Wednesday, January 19, 2022

Ericsson's two ITC complaints against Apple: one over four SEPs, another over five non-SEPs (two of them from same family)

This is my third post on Ericsson v. Apple in a row. Not only does it feature an additional ITC complaint I had not previously seen (because it surfaced on the U.S. International Trade Commission's electronic docket more than an hour after the first one) but it also provides some context relating to the two federal lawsuits (Western District of Texas) and the other USITC complaint (the one over four standard-essential patents (SEPs)). This is a monumental patent dispute (that has all the ingredients for further escalation), so litigation watchers like me have to put the mosaic together step by step.

This is the current landscape of Ericsson-Apple cases pending in the United States, just so we have a forest here and not just a lot of trees:

The Waco cases will be stayed pending the ITC investigations. Theoretically, proceedings could continue with respect to the three patents asserted in 22-cv-61 but not in 337-TA-3596 (listed further below). However, if that had been Ericsson's intent, I guess they'd have made those patents the subject of a separate federal lawsuit.

Ericsson's forum selection has the practical effect that Apple has to fear a U.S. import ban in the first step and multi-billion dollar damages verdicts, which Waco is sort of famous for, further down the road. The latter would play a role if Apple could work around an exclusion order or if such ban was denied on public interest grounds despite Ericsson prevailing on the technical merits. In those hypothetical scenarios, Apple would not come under immediate pressure in the U.S. (though it might in jurisdictions like Germany) because of Ericsson having obtained (the equivalent of) an injunction, but it would still have to take into consideration the financial risks it faces in the Western District of Texas. It's conceivable that Ericsson could make a lot more money just from a few "Texas-size" damages verdicts--provided that those aren't contracted too much on appeal--than it ever could from a new license agreement...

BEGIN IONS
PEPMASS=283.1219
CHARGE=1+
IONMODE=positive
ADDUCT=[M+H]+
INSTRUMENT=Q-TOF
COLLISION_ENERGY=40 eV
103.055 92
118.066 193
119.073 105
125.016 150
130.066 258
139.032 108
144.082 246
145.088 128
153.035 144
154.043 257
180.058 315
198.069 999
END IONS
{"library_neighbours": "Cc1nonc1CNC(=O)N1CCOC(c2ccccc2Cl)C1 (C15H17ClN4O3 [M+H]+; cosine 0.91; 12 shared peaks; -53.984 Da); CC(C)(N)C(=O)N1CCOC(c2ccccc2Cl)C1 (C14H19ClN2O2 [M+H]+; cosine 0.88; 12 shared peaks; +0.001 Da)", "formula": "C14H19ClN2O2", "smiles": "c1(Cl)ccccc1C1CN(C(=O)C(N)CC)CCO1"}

It was the right decision by Ericsson not to bring a single ITC complaint over eight or more patents. Others (including world-class companies like Apple and Microsoft) tried such mass assertions in the past, and it didn't really work out too well. So Ericsson chose five patents (effectively more like four, since two are from the same family) for its non-SEP ITC complaint (and four patents for its SEP ITC complaint).

Apple could ask the ITC to consolidate the investigations of Ericsson's two complaints, which would up the pressure on Ericsson to narrow the case by dropping patents. However, the fact that one complaint is over SEPs and the other over non-SEPs (which has ramifications for the ITC's public interest analysis) counsels against consolidation.